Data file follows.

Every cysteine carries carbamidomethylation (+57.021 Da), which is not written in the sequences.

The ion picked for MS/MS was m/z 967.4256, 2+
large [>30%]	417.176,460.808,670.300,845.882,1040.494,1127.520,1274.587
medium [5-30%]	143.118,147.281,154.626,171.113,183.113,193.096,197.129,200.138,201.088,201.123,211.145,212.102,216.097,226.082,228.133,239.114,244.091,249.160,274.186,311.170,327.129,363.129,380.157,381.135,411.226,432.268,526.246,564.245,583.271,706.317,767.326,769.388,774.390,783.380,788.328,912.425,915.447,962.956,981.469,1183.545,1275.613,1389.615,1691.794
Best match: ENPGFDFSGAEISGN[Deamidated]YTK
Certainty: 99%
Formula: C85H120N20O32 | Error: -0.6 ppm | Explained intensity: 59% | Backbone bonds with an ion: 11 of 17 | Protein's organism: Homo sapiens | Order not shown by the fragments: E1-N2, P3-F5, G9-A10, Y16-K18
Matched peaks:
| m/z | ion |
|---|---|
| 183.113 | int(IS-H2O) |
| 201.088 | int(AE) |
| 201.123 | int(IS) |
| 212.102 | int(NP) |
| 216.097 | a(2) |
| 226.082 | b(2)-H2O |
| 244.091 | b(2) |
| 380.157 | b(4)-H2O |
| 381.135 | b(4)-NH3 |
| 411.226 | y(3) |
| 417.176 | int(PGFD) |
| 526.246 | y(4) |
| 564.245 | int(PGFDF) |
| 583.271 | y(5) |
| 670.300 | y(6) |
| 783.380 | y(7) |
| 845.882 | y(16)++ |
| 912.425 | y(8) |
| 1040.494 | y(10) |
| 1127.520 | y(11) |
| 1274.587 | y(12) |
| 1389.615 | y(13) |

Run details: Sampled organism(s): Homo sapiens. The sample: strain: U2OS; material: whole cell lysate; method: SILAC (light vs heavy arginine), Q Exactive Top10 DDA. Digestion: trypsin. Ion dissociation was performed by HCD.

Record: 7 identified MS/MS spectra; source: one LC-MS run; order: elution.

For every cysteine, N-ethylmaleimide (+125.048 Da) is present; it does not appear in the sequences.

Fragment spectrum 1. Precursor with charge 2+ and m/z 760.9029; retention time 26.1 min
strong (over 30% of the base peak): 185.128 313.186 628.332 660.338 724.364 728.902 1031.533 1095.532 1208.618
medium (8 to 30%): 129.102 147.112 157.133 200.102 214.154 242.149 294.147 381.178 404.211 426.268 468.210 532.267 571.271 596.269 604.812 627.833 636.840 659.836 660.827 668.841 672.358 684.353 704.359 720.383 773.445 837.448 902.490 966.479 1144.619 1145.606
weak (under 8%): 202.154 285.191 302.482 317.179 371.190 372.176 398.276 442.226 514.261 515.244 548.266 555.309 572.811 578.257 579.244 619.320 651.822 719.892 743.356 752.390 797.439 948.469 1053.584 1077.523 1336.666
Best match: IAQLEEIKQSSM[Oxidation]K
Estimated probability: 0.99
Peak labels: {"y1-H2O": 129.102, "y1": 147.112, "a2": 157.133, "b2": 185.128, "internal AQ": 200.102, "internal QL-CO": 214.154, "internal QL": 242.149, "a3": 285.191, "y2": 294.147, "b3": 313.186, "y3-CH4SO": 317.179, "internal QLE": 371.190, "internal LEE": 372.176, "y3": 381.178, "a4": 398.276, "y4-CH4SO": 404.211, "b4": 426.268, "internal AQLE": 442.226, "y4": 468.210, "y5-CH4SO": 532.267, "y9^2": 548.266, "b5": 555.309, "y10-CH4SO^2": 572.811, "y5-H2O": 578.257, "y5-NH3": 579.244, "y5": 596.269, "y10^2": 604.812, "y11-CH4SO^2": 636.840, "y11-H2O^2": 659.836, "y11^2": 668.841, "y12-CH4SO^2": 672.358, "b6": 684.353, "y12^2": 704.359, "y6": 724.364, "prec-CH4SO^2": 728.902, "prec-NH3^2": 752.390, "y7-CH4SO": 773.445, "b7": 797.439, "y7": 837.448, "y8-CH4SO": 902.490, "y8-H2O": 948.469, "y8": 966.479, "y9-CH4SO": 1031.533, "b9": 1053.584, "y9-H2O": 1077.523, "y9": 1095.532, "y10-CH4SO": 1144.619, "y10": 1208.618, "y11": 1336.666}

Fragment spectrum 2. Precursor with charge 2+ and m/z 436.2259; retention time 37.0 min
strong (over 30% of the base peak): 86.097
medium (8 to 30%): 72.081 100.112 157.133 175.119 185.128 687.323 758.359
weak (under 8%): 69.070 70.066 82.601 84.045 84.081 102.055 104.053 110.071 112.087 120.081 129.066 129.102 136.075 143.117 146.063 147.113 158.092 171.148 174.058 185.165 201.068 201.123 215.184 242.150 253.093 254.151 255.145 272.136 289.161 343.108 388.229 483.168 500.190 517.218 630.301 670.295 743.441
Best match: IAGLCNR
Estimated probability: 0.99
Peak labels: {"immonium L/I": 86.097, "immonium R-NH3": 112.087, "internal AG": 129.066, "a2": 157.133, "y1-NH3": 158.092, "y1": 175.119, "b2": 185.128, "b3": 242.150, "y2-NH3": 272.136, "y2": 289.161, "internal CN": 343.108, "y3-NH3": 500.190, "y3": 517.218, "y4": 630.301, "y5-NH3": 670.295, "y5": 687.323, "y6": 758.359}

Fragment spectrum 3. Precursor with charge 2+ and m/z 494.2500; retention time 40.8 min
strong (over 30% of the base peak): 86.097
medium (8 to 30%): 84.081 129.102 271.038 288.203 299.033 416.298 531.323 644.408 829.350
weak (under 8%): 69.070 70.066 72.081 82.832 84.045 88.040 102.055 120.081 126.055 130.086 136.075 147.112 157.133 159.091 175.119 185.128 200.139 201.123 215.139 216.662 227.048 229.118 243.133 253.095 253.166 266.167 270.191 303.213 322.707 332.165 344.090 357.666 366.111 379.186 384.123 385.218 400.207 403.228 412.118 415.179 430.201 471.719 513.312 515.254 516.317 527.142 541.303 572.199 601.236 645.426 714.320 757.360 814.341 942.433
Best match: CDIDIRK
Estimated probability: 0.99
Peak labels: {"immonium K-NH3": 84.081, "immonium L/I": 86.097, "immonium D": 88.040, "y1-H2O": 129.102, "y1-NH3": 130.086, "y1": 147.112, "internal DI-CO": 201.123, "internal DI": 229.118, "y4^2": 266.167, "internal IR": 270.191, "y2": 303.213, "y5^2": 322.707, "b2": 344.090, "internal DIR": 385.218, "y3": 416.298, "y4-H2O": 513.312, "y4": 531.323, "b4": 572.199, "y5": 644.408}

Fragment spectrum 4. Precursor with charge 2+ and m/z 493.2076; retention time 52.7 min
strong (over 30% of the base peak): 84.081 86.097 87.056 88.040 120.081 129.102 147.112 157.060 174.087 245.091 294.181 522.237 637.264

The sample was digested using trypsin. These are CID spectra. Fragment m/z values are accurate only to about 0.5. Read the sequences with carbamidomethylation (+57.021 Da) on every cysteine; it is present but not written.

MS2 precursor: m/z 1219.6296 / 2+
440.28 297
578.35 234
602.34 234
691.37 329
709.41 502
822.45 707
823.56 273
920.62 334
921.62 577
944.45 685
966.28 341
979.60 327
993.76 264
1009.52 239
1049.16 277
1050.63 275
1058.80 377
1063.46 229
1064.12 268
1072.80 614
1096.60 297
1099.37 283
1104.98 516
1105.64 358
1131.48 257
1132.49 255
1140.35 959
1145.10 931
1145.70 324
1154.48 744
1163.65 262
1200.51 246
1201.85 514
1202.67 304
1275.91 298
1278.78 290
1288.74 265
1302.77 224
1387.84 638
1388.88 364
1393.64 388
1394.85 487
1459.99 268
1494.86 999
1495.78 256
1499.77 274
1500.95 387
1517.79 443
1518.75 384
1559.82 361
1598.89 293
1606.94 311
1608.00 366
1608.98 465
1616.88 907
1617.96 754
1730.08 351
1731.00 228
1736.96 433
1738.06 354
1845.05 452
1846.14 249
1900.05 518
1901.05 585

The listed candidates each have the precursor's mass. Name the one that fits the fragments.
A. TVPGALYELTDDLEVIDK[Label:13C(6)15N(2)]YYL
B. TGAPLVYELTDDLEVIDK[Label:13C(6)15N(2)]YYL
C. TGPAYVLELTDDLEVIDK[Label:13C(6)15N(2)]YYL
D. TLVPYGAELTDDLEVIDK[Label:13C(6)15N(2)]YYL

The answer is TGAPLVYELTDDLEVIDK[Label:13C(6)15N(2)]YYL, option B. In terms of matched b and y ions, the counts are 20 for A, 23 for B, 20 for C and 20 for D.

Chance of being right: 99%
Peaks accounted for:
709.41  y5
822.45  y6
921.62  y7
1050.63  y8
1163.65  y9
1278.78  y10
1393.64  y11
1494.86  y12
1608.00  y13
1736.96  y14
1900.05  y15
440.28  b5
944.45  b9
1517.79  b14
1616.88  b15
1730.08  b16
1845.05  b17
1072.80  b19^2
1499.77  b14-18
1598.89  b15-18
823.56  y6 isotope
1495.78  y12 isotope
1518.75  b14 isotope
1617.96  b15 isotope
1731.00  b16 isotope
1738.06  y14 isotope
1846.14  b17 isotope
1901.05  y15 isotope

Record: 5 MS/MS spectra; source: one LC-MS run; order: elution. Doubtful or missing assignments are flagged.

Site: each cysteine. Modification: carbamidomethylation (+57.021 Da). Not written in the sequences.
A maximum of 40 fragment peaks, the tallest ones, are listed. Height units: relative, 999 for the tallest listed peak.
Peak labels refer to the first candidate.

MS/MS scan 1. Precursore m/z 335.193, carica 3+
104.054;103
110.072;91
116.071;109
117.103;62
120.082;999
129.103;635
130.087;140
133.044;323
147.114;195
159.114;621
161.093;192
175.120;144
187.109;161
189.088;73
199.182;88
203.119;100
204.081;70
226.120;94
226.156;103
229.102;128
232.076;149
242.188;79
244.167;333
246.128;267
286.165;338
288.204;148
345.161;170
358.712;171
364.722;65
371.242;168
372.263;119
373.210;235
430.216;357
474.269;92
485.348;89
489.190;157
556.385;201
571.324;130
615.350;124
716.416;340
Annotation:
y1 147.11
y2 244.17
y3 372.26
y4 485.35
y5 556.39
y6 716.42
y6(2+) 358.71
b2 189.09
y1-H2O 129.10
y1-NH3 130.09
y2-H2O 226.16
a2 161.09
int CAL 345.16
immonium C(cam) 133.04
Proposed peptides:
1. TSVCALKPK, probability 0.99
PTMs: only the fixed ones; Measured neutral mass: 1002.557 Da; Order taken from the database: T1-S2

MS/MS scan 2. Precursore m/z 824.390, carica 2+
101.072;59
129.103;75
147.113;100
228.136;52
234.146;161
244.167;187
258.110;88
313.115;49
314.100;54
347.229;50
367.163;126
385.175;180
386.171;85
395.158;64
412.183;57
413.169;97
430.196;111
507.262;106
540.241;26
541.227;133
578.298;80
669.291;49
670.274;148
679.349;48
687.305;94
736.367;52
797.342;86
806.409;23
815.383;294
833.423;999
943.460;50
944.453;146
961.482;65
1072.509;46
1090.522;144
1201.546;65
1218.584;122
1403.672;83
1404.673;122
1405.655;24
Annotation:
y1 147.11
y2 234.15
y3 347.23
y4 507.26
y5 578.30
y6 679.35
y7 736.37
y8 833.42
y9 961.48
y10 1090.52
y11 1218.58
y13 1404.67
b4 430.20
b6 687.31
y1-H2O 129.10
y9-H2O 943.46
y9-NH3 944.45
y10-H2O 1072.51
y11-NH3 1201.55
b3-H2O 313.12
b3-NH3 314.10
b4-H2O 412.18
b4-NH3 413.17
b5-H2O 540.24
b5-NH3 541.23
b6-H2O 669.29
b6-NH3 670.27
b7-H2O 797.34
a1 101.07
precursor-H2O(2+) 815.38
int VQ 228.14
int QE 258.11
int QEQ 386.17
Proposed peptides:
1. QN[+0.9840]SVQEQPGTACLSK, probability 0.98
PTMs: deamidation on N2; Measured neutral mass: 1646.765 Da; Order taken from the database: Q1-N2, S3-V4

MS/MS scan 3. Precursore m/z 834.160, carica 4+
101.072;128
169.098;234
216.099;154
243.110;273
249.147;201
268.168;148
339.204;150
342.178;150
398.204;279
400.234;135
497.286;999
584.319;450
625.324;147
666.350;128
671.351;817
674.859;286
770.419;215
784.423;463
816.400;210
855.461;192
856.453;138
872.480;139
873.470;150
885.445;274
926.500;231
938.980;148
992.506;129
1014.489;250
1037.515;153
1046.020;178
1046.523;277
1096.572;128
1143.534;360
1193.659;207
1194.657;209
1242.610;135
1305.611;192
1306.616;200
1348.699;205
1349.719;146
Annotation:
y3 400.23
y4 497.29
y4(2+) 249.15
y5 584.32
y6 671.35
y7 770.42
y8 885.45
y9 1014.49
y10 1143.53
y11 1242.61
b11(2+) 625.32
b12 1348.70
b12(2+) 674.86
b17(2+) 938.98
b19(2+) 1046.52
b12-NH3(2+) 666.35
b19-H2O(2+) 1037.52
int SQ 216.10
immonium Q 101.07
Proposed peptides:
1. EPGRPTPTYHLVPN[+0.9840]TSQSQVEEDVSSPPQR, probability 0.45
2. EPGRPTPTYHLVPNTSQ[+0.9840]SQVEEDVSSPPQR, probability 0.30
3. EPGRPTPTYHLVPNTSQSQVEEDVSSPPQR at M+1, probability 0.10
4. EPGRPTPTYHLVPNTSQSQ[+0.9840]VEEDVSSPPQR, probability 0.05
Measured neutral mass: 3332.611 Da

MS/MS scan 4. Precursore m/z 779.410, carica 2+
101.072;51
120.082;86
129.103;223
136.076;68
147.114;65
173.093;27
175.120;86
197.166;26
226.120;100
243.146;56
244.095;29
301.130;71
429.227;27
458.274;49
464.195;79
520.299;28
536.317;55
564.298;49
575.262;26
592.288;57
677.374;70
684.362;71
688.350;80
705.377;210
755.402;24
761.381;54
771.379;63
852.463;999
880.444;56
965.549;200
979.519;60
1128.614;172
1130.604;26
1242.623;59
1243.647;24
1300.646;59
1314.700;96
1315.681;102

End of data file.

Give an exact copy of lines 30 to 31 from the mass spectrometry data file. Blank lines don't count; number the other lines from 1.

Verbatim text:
| 1127.520 | y(11) |
| 1274.587 | y(12) |